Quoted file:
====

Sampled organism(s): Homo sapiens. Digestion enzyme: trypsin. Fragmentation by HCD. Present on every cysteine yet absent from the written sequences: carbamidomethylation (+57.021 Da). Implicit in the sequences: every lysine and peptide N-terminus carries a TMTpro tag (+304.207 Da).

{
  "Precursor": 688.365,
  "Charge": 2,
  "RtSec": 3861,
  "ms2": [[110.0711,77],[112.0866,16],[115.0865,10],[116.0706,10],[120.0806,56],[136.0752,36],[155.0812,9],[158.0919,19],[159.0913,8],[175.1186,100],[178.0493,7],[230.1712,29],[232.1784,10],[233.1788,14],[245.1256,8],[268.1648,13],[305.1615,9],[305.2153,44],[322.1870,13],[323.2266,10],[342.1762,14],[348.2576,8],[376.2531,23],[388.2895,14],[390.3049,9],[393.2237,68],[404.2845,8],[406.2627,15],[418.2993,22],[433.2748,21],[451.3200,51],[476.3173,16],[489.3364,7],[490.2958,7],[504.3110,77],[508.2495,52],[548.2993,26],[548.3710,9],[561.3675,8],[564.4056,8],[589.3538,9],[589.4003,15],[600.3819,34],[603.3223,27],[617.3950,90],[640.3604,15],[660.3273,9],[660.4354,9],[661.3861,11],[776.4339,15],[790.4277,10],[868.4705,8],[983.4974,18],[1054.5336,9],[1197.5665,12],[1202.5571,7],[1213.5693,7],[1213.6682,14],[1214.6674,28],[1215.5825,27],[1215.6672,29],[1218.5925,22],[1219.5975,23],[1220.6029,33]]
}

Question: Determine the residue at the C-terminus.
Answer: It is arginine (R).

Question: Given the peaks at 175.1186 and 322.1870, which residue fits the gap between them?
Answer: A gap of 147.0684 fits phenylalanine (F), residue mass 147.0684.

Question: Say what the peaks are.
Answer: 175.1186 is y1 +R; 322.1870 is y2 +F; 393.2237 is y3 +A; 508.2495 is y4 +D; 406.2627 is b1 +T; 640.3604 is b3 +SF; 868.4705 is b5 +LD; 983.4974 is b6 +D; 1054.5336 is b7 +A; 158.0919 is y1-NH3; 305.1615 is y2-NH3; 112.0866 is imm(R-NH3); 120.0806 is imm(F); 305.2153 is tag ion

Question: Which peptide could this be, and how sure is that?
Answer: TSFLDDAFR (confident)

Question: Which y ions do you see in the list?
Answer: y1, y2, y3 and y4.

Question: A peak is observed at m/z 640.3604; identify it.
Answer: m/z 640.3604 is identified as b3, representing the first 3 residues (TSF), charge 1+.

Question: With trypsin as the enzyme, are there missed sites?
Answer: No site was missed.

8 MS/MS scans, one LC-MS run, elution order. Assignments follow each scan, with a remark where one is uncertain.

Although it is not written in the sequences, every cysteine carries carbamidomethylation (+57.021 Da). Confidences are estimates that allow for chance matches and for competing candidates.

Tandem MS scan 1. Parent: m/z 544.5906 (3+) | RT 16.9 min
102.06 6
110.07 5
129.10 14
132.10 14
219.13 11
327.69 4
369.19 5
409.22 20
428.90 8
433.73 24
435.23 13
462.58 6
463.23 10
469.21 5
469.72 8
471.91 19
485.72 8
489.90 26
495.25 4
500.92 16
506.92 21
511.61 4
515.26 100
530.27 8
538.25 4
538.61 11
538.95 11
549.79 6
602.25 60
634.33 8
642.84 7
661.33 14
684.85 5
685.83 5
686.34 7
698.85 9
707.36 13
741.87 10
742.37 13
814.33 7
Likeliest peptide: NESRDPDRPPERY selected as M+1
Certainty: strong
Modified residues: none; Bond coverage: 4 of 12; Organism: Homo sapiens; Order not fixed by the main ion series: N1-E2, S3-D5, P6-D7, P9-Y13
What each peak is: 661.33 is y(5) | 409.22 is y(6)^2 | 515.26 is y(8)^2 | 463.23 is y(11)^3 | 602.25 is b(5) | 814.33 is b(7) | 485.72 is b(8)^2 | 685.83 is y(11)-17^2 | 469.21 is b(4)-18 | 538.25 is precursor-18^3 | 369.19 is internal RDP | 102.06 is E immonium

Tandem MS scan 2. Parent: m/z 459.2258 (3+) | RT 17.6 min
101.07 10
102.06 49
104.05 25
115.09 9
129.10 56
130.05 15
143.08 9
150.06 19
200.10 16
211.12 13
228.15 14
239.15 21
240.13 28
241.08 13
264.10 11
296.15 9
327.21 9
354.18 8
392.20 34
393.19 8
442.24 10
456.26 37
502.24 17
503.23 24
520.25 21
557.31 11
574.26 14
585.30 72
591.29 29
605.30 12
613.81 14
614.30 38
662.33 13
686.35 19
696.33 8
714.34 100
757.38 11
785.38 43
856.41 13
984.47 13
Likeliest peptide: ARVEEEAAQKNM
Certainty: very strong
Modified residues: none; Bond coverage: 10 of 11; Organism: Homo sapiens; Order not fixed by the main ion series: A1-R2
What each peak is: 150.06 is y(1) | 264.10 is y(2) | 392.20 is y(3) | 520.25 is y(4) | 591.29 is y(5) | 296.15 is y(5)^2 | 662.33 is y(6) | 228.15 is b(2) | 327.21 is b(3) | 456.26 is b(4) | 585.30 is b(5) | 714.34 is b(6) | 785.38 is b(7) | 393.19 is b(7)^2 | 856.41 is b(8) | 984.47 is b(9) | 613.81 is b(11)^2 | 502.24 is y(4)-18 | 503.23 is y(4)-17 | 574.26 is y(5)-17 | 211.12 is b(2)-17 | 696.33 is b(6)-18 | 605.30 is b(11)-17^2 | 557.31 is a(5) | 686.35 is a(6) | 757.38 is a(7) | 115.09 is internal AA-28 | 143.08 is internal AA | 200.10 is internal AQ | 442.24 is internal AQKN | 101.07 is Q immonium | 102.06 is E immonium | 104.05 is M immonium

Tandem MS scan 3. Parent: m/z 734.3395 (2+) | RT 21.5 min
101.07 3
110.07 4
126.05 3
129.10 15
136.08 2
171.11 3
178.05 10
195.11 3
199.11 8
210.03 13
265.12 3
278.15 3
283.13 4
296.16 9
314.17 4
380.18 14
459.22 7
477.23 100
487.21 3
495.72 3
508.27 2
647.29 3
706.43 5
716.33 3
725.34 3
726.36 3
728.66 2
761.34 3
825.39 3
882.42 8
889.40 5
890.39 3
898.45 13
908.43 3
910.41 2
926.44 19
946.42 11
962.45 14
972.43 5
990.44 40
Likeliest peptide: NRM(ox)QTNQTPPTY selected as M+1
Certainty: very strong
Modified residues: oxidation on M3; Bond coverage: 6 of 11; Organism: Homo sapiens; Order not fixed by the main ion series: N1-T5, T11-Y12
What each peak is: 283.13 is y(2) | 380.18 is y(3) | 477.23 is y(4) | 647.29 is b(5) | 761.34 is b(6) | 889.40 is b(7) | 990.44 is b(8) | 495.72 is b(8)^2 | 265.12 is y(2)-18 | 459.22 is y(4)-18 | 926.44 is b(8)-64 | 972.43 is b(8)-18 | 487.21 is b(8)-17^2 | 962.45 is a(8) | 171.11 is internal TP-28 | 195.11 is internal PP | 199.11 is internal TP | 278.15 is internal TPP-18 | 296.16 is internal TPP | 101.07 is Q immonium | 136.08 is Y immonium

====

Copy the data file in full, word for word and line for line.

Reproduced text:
Sampled organism(s): Homo sapiens. Digestion enzyme: trypsin. Fragmentation by HCD. Present on every cysteine yet absent from the written sequences: carbamidomethylation (+57.021 Da). Implicit in the sequences: every lysine and peptide N-terminus carries a TMTpro tag (+304.207 Da).

{
  "Precursor": 688.365,
  "Charge": 2,
  "RtSec": 3861,
  "ms2": [[110.0711,77],[112.0866,16],[115.0865,10],[116.0706,10],[120.0806,56],[136.0752,36],[155.0812,9],[158.0919,19],[159.0913,8],[175.1186,100],[178.0493,7],[230.1712,29],[232.1784,10],[233.1788,14],[245.1256,8],[268.1648,13],[305.1615,9],[305.2153,44],[322.1870,13],[323.2266,10],[342.1762,14],[348.2576,8],[376.2531,23],[388.2895,14],[390.3049,9],[393.2237,68],[404.2845,8],[406.2627,15],[418.2993,22],[433.2748,21],[451.3200,51],[476.3173,16],[489.3364,7],[490.2958,7],[504.3110,77],[508.2495,52],[548.2993,26],[548.3710,9],[561.3675,8],[564.4056,8],[589.3538,9],[589.4003,15],[600.3819,34],[603.3223,27],[617.3950,90],[640.3604,15],[660.3273,9],[660.4354,9],[661.3861,11],[776.4339,15],[790.4277,10],[868.4705,8],[983.4974,18],[1054.5336,9],[1197.5665,12],[1202.5571,7],[1213.5693,7],[1213.6682,14],[1214.6674,28],[1215.5825,27],[1215.6672,29],[1218.5925,22],[1219.5975,23],[1220.6029,33]]
}

Question: Determine the residue at the C-terminus.
Answer: It is arginine (R).

Question: Given the peaks at 175.1186 and 322.1870, which residue fits the gap between them?
Answer: A gap of 147.0684 fits phenylalanine (F), residue mass 147.0684.

Question: Say what the peaks are.
Answer: 175.1186 is y1 +R; 322.1870 is y2 +F; 393.2237 is y3 +A; 508.2495 is y4 +D; 406.2627 is b1 +T; 640.3604 is b3 +SF; 868.4705 is b5 +LD; 983.4974 is b6 +D; 1054.5336 is b7 +A; 158.0919 is y1-NH3; 305.1615 is y2-NH3; 112.0866 is imm(R-NH3); 120.0806 is imm(F); 305.2153 is tag ion

Question: Which peptide could this be, and how sure is that?
Answer: TSFLDDAFR (confident)

Question: Which y ions do you see in the list?
Answer: y1, y2, y3 and y4.

Question: A peak is observed at m/z 640.3604; identify it.
Answer: m/z 640.3604 is identified as b3, representing the first 3 residues (TSF), charge 1+.

Question: With trypsin as the enzyme, are there missed sites?
Answer: No site was missed.

8 MS/MS scans, one LC-MS run, elution order. Assignments follow each scan, with a remark where one is uncertain.

Although it is not written in the sequences, every cysteine carries carbamidomethylation (+57.021 Da). Confidences are estimates that allow for chance matches and for competing candidates.

Tandem MS scan 1. Parent: m/z 544.5906 (3+) | RT 16.9 min
102.06 6
110.07 5
129.10 14
132.10 14
219.13 11
327.69 4
369.19 5
409.22 20
428.90 8
433.73 24
435.23 13
462.58 6
463.23 10
469.21 5
469.72 8
471.91 19
485.72 8
489.90 26
495.25 4
500.92 16
506.92 21
511.61 4
515.26 100
530.27 8
538.25 4
538.61 11
538.95 11
549.79 6
602.25 60
634.33 8
642.84 7
661.33 14
684.85 5
685.83 5
686.34 7
698.85 9
707.36 13
741.87 10
742.37 13
814.33 7
Likeliest peptide: NESRDPDRPPERY selected as M+1
Certainty: strong
Modified residues: none; Bond coverage: 4 of 12; Organism: Homo sapiens; Order not fixed by the main ion series: N1-E2, S3-D5, P6-D7, P9-Y13
What each peak is: 661.33 is y(5) | 409.22 is y(6)^2 | 515.26 is y(8)^2 | 463.23 is y(11)^3 | 602.25 is b(5) | 814.33 is b(7) | 485.72 is b(8)^2 | 685.83 is y(11)-17^2 | 469.21 is b(4)-18 | 538.25 is precursor-18^3 | 369.19 is internal RDP | 102.06 is E immonium

Tandem MS scan 2. Parent: m/z 459.2258 (3+) | RT 17.6 min
101.07 10
102.06 49
104.05 25
115.09 9
129.10 56
130.05 15
143.08 9
150.06 19
200.10 16
211.12 13
228.15 14
239.15 21
240.13 28
241.08 13
264.10 11
296.15 9
327.21 9
354.18 8
392.20 34
393.19 8
442.24 10
456.26 37
502.24 17
503.23 24
520.25 21
557.31 11
574.26 14
585.30 72
591.29 29
605.30 12
613.81 14
614.30 38
662.33 13
686.35 19
696.33 8
714.34 100
757.38 11
785.38 43
856.41 13
984.47 13
Likeliest peptide: ARVEEEAAQKNM
Certainty: very strong
Modified residues: none; Bond coverage: 10 of 11; Organism: Homo sapiens; Order not fixed by the main ion series: A1-R2
What each peak is: 150.06 is y(1) | 264.10 is y(2) | 392.20 is y(3) | 520.25 is y(4) | 591.29 is y(5) | 296.15 is y(5)^2 | 662.33 is y(6) | 228.15 is b(2) | 327.21 is b(3) | 456.26 is b(4) | 585.30 is b(5) | 714.34 is b(6) | 785.38 is b(7) | 393.19 is b(7)^2 | 856.41 is b(8) | 984.47 is b(9) | 613.81 is b(11)^2 | 502.24 is y(4)-18 | 503.23 is y(4)-17 | 574.26 is y(5)-17 | 211.12 is b(2)-17 | 696.33 is b(6)-18 | 605.30 is b(11)-17^2 | 557.31 is a(5) | 686.35 is a(6) | 757.38 is a(7) | 115.09 is internal AA-28 | 143.08 is internal AA | 200.10 is internal AQ | 442.24 is internal AQKN | 101.07 is Q immonium | 102.06 is E immonium | 104.05 is M immonium

Tandem MS scan 3. Parent: m/z 734.3395 (2+) | RT 21.5 min
101.07 3
110.07 4
126.05 3
129.10 15
136.08 2
171.11 3
178.05 10
195.11 3
199.11 8
210.03 13
265.12 3
278.15 3
283.13 4
296.16 9
314.17 4
380.18 14
459.22 7
477.23 100
487.21 3
495.72 3
508.27 2
647.29 3
706.43 5
716.33 3
725.34 3
726.36 3
728.66 2
761.34 3
825.39 3
882.42 8
889.40 5
890.39 3
898.45 13
908.43 3
910.41 2
926.44 19
946.42 11
962.45 14
972.43 5
990.44 40
Likeliest peptide: NRM(ox)QTNQTPPTY selected as M+1
Certainty: very strong
Modified residues: oxidation on M3; Bond coverage: 6 of 11; Organism: Homo sapiens; Order not fixed by the main ion series: N1-T5, T11-Y12
What each peak is: 283.13 is y(2) | 380.18 is y(3) | 477.23 is y(4) | 647.29 is b(5) | 761.34 is b(6) | 889.40 is b(7) | 990.44 is b(8) | 495.72 is b(8)^2 | 265.12 is y(2)-18 | 459.22 is y(4)-18 | 926.44 is b(8)-64 | 972.43 is b(8)-18 | 487.21 is b(8)-17^2 | 962.45 is a(8) | 171.11 is internal TP-28 | 195.11 is internal PP | 199.11 is internal TP | 278.15 is internal TPP-18 | 296.16 is internal TPP | 101.07 is Q immonium | 136.08 is Y immonium